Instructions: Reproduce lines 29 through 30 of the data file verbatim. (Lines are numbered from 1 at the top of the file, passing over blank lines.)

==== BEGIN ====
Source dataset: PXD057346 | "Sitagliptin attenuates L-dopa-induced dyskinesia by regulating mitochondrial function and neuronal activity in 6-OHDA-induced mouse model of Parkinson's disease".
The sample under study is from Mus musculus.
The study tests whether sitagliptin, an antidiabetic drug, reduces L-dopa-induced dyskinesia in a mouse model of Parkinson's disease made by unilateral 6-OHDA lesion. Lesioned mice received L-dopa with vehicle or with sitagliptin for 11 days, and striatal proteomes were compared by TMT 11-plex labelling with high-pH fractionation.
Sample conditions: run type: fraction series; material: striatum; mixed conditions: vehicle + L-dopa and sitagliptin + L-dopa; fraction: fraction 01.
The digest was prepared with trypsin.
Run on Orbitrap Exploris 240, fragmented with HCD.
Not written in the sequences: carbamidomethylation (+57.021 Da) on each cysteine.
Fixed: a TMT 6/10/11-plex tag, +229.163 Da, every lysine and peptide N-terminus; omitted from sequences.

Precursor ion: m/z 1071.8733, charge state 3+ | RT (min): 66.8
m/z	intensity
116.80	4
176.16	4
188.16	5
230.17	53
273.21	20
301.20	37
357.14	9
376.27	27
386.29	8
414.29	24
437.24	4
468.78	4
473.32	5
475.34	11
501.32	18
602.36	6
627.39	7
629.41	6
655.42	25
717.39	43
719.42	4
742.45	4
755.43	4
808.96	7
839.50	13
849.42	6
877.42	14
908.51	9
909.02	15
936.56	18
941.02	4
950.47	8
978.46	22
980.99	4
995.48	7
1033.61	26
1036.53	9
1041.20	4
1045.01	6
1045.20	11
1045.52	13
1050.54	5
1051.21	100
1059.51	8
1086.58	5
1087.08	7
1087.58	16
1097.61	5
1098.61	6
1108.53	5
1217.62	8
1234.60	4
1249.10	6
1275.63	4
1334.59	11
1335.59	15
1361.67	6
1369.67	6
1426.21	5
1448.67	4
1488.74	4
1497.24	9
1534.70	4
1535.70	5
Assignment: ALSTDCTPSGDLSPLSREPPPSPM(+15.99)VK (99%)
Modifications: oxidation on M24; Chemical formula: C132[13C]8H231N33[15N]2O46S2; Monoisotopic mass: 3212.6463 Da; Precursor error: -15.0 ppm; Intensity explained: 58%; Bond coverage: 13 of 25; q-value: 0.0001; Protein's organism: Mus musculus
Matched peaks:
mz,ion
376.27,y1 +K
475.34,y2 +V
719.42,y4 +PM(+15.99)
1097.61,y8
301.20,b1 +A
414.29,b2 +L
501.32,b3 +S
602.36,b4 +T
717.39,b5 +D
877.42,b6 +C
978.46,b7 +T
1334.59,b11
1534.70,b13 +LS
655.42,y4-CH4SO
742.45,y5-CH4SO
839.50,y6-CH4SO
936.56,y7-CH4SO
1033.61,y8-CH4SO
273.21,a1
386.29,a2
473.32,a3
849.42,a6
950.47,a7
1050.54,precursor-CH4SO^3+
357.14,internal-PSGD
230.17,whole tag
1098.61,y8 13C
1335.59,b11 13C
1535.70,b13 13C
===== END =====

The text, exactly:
655.42	25
717.39	43